CAN DO: "There must be at least 10 things you can find that can be hit by a stick without hurting somebody or destroying something."
He smiled back and started looking. I responded with SAY WHAT YOU SEE (SWYS):
SWYS: "Yes, you found one. You can hit the road with the stick!"
SWYS: "Yes, there's another one—snow!"
I was not only repeating what he said, I was matching all the energy he put into each word. In no time at all, he found 25 things that could be hit by a stick without hurting them. When he ran out of ideas I invited him to try another game:
SWYS + CAN DO: "WOW, you found 25 things that could be hit by a stick! I am sure you can find at least 10 things that cannot be hit by a stick!"
He joined the game without hesitation.
SWYS + CAN DO: "There's one—people cannot be hit by a stick! Mike, I bet you can even tell me why people cannot be hit by a stick."
Mike: "Because it hurts, and they could get injured!"
STRENGTH + CAN DO: "You are right. You know why it is important to be careful not to hit people with a stick. So what is the next thing that you know cannot be hit by a stick?"
Mike: "Car, because it could be damaged."
This is the way we walked back home, playing and having a great time again. When we were approaching the gate, I was curious what would happen. The day before, when we were in the same situation, there was a struggle over the gate handle since both boys wanted to open the gate at the same time. That time I mediated:
SWYS + CAN DO: "It seems to me, that George wants to open the gate by himself, and you, Mike, want to enter first. Must be some way to make this work for both of you."
Mike: "I don't know."
CAN DO: "What if George opens the gate by himself, and he lets you enter first?"
Mike: "I like that."
CAN DO: "George, do you like that as well?"
George nodded. (He does not speak yet.)
This time no mediation was needed. Mike got down to George's eye level and looked into his eyes:
Mike: "George, would you like to open the door for me, so that I can go in first?"
George nodded and they entered peacefully.
A few weeks later we went out sledding. On our way home, both kids were sitting on their sled, and I was pulling them. When I turned to see if they were OK, I saw Mike holding a stick in his hand over George's head. He moved the stick as if to hit George with it, but stopped just before it could hit George. He did it three times and threw the stick away.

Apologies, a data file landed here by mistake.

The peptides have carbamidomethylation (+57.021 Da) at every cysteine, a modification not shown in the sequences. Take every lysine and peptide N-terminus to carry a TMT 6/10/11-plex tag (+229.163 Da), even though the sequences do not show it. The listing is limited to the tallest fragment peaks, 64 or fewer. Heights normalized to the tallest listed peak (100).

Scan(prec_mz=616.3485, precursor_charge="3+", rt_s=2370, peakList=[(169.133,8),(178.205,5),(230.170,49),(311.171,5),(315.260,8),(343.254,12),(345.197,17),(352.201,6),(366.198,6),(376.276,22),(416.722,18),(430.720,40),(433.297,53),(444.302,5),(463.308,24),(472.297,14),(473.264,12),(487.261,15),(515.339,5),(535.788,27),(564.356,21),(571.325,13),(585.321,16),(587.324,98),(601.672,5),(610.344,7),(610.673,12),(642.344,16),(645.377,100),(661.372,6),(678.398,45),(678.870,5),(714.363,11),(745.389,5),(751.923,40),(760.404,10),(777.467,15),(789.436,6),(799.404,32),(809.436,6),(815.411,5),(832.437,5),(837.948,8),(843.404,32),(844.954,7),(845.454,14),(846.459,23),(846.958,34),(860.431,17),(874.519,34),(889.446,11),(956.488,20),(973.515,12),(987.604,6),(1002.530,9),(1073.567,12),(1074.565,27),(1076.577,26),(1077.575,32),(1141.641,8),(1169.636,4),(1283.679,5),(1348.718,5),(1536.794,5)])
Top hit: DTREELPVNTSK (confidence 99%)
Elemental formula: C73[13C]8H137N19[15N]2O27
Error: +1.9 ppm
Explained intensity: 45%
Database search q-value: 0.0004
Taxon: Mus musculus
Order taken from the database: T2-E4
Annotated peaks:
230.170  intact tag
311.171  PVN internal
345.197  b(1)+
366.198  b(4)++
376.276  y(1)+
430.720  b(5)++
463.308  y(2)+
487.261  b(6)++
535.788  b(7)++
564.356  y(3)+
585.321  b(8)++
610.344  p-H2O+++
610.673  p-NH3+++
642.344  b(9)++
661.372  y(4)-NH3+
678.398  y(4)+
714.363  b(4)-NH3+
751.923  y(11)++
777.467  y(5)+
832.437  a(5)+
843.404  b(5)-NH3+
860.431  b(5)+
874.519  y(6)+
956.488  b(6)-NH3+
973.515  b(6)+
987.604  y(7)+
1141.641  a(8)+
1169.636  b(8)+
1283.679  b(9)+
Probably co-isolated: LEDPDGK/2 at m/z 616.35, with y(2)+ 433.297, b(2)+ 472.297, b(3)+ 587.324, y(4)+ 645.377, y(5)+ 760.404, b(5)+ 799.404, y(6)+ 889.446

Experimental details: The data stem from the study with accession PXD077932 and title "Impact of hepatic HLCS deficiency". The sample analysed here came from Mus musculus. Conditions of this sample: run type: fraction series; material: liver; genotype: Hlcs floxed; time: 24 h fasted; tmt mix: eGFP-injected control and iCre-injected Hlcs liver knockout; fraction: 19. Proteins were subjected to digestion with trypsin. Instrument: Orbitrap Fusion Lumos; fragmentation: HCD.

SWYS: "I saw you stop the stick right before it could hit George, and then decide to throw it away."
STRENGTH: "I call that..."
STRENGTH: "Yes, self-control. You stopped the stick just before it hit George because you knew it might hurt him."
I do not want to teach my kids obedience. I want my kids to be able to make conscious decisions and act on them. This is not an easy task since I have to change first. We all are on the way.
And when I am at my best, I listen, connect, and coach my boys. Those days are full of fun and laughter. Power struggles are diffused at the very beginning, so behaviors that could be seen as challenging, suddenly become mutual opportunities to learn and grow. I love those days because during those days there are no winners and losers. We all are empowered.
Zuzana is the author of Mothering.cz blog. She has always been interested in human development. When she first learned that she was going to become a mother, she started collecting information to support the development of children from birth onward. In her search she discovered the Montessori method and Language of Listening® coaching which she explores with Slavic readers on her blog.